On paper, it appears the Jaguars are headed toward the same type of game they played in New England two years ago, when Tom Brady completed 26 of 28 passes to lead the Patriots to a 31-20, divisional-round playoff win. Jaguars cornerback Rashean Mathis, however, says neither the Patriots nor the Jaguars are the same.
"He's a special guy and they had a special team," Mathis said of Brady and the 2007 Patriots that took an 18-0 record into that season's Super Bowl, "but it's not the same team."
Brady is still the quarterback and Randy Moss is still Brady's big-play receiver, but neither player is performing at his '07 level. Brady is in his comeback year from knee reconstruction. Moss was recently accused of "quitting" by the Carolina Panthers.
Much about the Patriots is the same but different. Bill Belichick is still their coach but, for the first time, his penchant for fourth-down gambles backfired this year, causing what might be the most embarrassing moment of his coaching career in a come-from-ahead loss in Indianapolis.
Who are these Patriots? Are they the Patriots of three Super Bowl titles in four years, or is this a faded image of those teams? Are they a team in decline or a team in late-season ascent attempting to make one more run at a Super Bowl title?
Here's what we know for sure about Brady and the Patriots: "If you give him time, he can pick you apart," Mathis said. Therein lies the Jaguars' great disadvantage for this game: They've been giving everybody time to throw.
The Jaguars have been last in the league in sacks all season long. In a 35-31 loss to the Colts, they barely got a hand on Peyton Manning.
Brady is still the name of the Patriots' game. He'll almost certainly top the 4,000-yard mark for the season on Sunday and the Patriots are number four in the league in pass-offense and number two in overall offense. If the Jaguars are unable to hurry his throws, he'll likely pick the Jags apart.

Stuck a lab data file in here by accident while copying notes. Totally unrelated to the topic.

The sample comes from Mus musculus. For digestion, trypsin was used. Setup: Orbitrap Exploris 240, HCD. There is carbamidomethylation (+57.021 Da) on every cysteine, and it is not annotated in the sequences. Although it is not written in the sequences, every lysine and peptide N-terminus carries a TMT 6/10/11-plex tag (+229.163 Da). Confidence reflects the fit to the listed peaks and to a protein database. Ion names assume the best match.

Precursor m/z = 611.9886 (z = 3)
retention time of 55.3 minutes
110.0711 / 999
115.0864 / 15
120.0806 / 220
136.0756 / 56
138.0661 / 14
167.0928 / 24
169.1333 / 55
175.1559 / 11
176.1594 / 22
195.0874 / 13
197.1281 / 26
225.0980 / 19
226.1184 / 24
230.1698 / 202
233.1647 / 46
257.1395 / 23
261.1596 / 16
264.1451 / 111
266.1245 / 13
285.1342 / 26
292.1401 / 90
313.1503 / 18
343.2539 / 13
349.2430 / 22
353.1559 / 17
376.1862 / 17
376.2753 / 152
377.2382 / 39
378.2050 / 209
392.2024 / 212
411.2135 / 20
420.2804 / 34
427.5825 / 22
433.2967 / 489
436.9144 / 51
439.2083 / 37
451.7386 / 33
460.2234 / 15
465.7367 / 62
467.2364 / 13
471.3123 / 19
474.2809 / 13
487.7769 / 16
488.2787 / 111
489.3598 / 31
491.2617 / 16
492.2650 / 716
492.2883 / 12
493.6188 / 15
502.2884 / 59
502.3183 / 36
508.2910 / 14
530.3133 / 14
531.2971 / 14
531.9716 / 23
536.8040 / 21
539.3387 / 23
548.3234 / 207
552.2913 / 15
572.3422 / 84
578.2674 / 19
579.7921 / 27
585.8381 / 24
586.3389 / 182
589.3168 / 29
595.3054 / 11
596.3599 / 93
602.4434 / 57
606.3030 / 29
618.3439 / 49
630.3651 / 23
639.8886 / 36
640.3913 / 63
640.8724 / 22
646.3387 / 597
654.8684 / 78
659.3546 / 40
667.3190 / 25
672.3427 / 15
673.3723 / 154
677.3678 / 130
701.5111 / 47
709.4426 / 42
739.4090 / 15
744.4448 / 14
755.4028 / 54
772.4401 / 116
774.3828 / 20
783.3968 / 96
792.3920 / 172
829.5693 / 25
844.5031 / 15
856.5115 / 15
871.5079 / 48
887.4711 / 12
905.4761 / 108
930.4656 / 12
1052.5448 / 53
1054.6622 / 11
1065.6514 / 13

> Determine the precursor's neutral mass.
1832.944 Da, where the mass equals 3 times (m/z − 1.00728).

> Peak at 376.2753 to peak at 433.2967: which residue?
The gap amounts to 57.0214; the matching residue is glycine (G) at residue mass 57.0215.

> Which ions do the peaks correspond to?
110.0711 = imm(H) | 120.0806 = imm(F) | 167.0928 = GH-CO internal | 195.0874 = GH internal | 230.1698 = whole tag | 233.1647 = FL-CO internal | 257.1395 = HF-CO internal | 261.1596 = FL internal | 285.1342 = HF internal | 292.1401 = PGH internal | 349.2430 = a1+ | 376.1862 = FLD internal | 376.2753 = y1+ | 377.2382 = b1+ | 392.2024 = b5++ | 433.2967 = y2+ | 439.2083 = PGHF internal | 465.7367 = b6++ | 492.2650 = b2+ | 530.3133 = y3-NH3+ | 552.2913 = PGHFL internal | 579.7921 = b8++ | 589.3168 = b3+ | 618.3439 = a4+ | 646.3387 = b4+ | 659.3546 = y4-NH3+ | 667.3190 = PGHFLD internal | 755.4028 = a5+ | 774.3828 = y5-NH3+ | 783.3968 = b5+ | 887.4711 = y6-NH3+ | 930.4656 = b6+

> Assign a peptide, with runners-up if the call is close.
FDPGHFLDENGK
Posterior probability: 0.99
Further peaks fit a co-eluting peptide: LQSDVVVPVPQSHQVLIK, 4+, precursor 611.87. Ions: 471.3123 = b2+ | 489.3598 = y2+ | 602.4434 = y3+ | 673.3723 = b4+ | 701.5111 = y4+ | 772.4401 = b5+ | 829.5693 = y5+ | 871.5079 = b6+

"Hopefully, we can get that pass-rush and can have better coverage," Mathis said, using the '07 playoff game as a reference. The Jaguars got very little rush on Brady in that game and Brady was content to march the ball down the field with short passes.
"He takes what you give him," Mathis said.
This is a high-stakes game for both teams. The Patriots can clinch the AFC East Division title with a win. The Jaguars need a win to stay in the wild-card race.
"It does feel like we're going into the playoffs," quarterback David Garrard said. "If we don't think that way, we're going to have a tough time capturing these games."
The Jaguars will conclude their regular season on Jan. 3 in Cleveland, in what is expected to be the second of a two-fall bout with winter.
"We've been known to play well in the cold," Mathis said.
"Just to play meaningful games in December means a lot. To go up there and to have a must-win game, it's a fun challenge for us. Fred added a little fuel to the fire, which is good," running back Maurice Jones-Drew said, referring to salty comments former Jaguars star Fred Taylor made this week.
Taylor is attempting to recover from a foot injury that has kept him out of action since week four. He told reporters this week he would be "questionable" to play in Sunday's game.